The introduction of lightweight 16mm film cameras and smaller, synchronous sound equipment in the late 1950s and early 1960s, and the increasing speed of films which enabled most scenes to be filmed in natural light, allowed the documentarist to penetrate into previously unfilmable areas. These technological changes helped to create new forms of documentary-making in British Free Cinema, American Direct Cinema and French Cinéma Vérité, with an emphasis on location filming, spontaneity and intimacy rather than staged situations and didactic commentary.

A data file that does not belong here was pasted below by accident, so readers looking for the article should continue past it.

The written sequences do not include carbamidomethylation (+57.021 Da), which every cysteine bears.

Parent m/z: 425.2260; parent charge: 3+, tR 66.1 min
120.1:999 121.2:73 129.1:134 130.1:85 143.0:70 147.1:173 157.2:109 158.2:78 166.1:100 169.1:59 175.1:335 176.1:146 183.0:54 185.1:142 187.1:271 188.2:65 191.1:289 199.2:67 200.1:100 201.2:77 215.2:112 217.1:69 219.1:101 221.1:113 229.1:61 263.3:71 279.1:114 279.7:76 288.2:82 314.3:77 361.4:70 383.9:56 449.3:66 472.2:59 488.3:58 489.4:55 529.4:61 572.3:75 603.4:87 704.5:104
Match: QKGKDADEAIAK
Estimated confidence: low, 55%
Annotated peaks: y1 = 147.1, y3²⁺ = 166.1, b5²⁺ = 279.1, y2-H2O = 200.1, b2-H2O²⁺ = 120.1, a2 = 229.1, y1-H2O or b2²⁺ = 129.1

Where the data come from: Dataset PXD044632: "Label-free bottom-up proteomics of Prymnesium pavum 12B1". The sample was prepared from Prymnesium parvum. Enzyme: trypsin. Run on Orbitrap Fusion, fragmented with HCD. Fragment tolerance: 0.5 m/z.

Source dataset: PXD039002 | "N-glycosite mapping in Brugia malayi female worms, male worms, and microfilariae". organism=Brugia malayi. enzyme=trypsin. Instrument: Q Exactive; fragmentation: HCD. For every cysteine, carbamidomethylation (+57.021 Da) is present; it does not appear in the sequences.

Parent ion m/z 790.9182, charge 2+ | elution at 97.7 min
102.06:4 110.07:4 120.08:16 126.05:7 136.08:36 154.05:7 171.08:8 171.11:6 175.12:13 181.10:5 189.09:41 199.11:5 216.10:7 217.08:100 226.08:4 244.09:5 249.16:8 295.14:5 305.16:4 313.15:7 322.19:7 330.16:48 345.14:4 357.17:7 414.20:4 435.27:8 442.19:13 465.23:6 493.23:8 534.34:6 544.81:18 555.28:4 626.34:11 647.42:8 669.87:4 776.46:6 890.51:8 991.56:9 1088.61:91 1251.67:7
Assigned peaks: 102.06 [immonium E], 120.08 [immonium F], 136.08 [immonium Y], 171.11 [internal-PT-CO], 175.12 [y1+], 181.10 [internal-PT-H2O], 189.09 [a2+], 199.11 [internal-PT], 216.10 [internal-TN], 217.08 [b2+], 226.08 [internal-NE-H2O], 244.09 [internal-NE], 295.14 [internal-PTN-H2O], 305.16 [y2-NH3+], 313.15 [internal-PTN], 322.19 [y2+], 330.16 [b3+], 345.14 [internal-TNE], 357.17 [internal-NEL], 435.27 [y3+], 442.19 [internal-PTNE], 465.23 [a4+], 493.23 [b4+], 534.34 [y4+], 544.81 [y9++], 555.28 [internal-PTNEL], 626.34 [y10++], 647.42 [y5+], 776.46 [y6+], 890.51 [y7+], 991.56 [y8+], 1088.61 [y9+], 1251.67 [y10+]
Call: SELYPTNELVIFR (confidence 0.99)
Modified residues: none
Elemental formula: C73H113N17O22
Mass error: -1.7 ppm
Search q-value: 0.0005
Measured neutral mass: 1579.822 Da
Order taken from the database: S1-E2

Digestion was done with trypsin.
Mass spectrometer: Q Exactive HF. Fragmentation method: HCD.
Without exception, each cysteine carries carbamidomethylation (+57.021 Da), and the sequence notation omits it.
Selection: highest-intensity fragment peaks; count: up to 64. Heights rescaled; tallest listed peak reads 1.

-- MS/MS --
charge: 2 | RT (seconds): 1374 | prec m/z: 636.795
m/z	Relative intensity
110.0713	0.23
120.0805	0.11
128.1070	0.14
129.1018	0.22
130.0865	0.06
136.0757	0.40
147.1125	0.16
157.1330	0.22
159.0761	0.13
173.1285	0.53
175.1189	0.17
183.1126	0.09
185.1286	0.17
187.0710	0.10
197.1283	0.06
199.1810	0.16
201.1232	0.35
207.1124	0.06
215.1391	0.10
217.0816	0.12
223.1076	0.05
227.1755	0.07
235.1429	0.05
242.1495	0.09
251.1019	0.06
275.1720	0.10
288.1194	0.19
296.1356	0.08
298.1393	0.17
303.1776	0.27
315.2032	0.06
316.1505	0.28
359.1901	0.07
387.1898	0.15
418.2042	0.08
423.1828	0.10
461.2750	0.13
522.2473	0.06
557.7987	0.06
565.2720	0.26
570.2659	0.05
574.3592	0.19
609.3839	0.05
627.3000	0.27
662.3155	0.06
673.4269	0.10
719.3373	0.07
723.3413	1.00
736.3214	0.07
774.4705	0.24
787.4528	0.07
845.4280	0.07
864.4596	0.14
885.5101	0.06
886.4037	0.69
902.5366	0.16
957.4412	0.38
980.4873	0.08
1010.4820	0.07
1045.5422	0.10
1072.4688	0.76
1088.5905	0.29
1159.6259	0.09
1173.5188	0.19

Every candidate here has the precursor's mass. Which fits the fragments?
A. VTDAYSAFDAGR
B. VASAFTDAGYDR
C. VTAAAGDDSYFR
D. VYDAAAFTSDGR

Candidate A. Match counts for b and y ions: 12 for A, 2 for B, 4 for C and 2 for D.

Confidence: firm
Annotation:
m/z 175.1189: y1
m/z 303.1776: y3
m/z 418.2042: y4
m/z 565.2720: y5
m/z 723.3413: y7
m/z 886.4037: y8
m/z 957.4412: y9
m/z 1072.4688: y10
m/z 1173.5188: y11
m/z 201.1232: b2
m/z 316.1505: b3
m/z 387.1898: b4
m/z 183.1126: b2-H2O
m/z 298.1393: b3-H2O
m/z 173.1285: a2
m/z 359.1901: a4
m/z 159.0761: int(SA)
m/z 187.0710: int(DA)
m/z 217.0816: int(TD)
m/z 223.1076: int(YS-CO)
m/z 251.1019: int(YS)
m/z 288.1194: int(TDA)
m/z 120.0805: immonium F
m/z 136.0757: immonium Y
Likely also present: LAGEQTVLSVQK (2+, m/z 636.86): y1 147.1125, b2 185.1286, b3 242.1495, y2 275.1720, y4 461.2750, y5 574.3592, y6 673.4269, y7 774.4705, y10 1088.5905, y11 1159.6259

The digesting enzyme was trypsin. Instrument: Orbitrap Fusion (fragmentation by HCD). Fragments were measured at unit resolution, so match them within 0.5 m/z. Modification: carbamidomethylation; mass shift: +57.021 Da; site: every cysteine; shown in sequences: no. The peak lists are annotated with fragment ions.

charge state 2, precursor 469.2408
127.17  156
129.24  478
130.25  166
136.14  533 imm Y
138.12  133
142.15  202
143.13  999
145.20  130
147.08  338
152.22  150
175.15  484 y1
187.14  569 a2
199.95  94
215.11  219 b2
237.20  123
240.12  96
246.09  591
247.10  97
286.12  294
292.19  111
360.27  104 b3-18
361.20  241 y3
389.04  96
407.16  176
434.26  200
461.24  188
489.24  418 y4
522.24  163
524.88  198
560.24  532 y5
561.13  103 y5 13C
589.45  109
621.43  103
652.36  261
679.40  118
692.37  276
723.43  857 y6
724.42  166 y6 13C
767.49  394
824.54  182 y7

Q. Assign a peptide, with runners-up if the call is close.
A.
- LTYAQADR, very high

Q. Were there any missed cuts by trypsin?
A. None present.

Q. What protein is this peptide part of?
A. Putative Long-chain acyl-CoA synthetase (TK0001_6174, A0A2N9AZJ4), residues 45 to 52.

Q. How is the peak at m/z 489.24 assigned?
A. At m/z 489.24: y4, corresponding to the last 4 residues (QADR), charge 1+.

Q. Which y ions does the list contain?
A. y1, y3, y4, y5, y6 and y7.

Seven Up! was partly a product of these technological changes and their transition to television. The film offers unprecedented glimpses into the daily routines of children, albeit sometimes through reenactments. It shows Neil skipping down a suburban street in his duffle coat, and doing free movement to music in a PE lesson; Suzy surreptitiously scratching her nose in ballet class; John, Andrew and Charles singing ‘Waltzing Matilda’ in Latin; and Tony acting as milk monitor and being told off for turning round in a lesson. There are impressionistic snatches of children’s lives in the form of playground fights, skipping games, communal school dinners and the queue for Saturday morning pictures. In one scene, the camera even adopts Tony’s eye view as he moves across the schoolyard and into a line of pupils. The film thus attempts to use the new technological sophistication of documentary-making to examine children’s culture on its own terms, in the manner of Iona and Peter Opie’s influential book, The Lore and Language of Schoolchildren (1959), which sees the initiation rites and secret languages of the playground as expressions of a tribal culture with its own hierarchies and meanings.